While we may disagree with Mr. Bartlett’s opinion in this matter, we’re always happy to see James Bond references in popular culture. And we’re especially pleased to find them in the works of this brilliant showrunner. Thanks, Mr. Sorkin!

Bond 24’s Rorschach test

Daniel Craig

Daniel Craig

“Hopefully we’ll reclaim some of the old irony…and make sure it doesn’t become pastiche. I can’t do shtick, I’m not very good at it. Unless it kind of suddenly makes sense. Does that make sense? I sometimes wish I hammed it up more, but I just can’t do it very well, so I don’t do it.”

Daniel Craig AS QUOTED BY THE VULTURE BLOG of New York Magazine About Bond 24.

That’s not a lot of detail, but since that interview was posted Aug. 23, various publications and Web Sites have been interpreting it. Those interpretations vary a bit, somewhat like a 007 Rorschach test. Some examples:

Yahoo!: 007 TO CRACK WISE IN `SKYFALL’ SEQUEL.

The U.K. Telegraph: DANIEL CRAIG WANTS TO LIGHTEN UP BOND 24.

IGN: DANIEL CRAIG: BOND 24 WON’T BE CAMPY.

Entertainmentwise: DANIEL CRAIG WANTS TO SEE MORE DRY HUMOR IN BOND 24.

Dark Horizons: CRAIG WANTS IRONY, NOT CAMP, IN “BOND 24.”

Not much is known about Bond 24, scheduled for a fall 2015 release. Even some of what is known, such as the fact Skyfall co-scribe John Logan will pen the scripts for Bond 24 and Bond 25, was initially denied by one 007 partner (Eon Productions) before being confirmed by another (Metro-Goldwyn-Mayer).

Thus, any word about Bond 24 — especially coming directly from the movie’s star — is going to be analyzed.

Irony is defined as “the use of words to convey a meaning that is the opposite of its literal meaning.” Or: “a technique of indicating, as through character or plot development, an intention or attitude opposite to that which is actually or ostensibly stated.”

But which “old irony” did Craig mean? It’s not detailed explicitly in the Vulture article. The quote about irony comes after a passage where it’s described how Skyfall was “lifted by a late ‘humor pass’ on the script.” The actor also says it was his idea to have Bond straighten his cuffs amid mayhem in Skyfall’s pre-credits sequence. It’s a Bondian moment, similar to Pierce Brosnan’s Bond straightening his tie in the middle of GoldenEye’s tank chase and The World Is Not Enough’s pre-credits sequence.

Presumably Craig’s irony comment wasn’t referring to the Roger Moore era (1973-1985), known for an expansion of humor relative to earlier 007 films. But even the Sean Connery era of the Eon movies (1962-67, 1971) had quips such as “She should have kept her mouth shut,” and “Shocking, positively shocking,” not necessarily the most subtle bits of humor. Connery’s non-Eon 007 film, Never Say Never Again, had a slapstick British diplomat, Nigel Small-Fawcett, and jokes about urine samples.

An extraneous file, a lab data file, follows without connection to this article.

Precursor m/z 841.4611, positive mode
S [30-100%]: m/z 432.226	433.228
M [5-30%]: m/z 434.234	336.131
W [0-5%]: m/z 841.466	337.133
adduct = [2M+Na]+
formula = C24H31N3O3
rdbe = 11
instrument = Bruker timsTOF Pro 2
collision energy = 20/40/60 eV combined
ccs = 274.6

So perhaps Bond 24 will have a lighter tone. But there are other signs that humor may still be limited. John Logan was quoted in March by the Financial Times as saying words he “hopes to build on Skyfall in examining the complexities of Bond’s character.” We’ll see.

Earlier posts:
NEW QUESTIONS ABOUT BOND 24

AN EARLY BOND 24 ACCURACY CHECKLIST

MGM MAY BEND ON BOND 24’S SCHEDULE

A brief history of 007’s cars

Copyright © Evans Halshaw

1963 page from Bond: Licence to Drive

The Evans Halshaw company is a leading car and van retailer in the United Kingdom, with over 130 locations across England, Scotland, and Wales. Of much more interest to us 007 fans is that they’ve created, for their Web site, a very cool history of the cars of the screen James Bond.

Combining interesting factoids with a very slick vector graphics look, the presentation takes us all the way from the Sunbeam Alpine Sean Connery piloted in Dr. No, through Skyfall‘s Land Rover Defender (and – Spoiler Alert! – a certain Aston Martin DB 5).

James Bond fans – and motoring enthusiasts (a.k.a. car nuts) – can point their web browsers to Bond: Licence to Drive and feast their eyes.

Tell ’em that HMSS sent ya!

(Big thanks to Laura Bailey at Online Ventures Group for tipping us to this neat little show!)

The African war that may have influenced Boyd’s Solo

William Boyd

William Boyd

Solo, the new James Bond novel by William Boyd, according to U.S. publisher HarperCollins, is set in 1969 and takes place in “Zanzarim, a troubled West African nation” that “is being ravaged by a bitter civil war.” Bond is assigned “to quash the rebels threatening the established regime.”

It sounds as if Solo’s story may concern a fictional version of a real war. From 1967 to 1970, THE NIGERIAN CIVIL WAR raged, after the southeastern provinces of Nigeria, a former U.K. colony, seceded to form the Republic of Biafra. (To see a Wikipedia map, CLICK HERE.) Nigeria, with U.K. support, took back Biafra. That civil war also produced MANY DISTURBING IMAGES, including those of starving children.

Boyd has written a number of stories set in Africa.

If Solo is using the Nigerian civil war as the basis for the plot, it won’t be the first time a spy novel has done so. The 1967-70 conflict was a setting in the 2009 novel FREE AGENT by Jeremy Duns. The novel’s lead character is Paul Dark, who “is a seasoned agent for MI6 when a KGB officer turns up in Nigeria during the Biafran civil war wanting to defect.”

In the publicity materials for Free Agent, the story is endorsed by William Boyd, who calls the tale a “wholly engrossing and sophisticated spy novel.”

UPDATE: Jeremy Duns, in a reply to yesterday’s post about the HarperCollins plot summary, provides a LINK to the plot summary of Solo by the Curtis Brown literary and talent agency. It reads thusly (with the part in boldface type added emphasis by this blog):

It is 1969 and James Bond is about to go solo, recklessly motivated by revenge.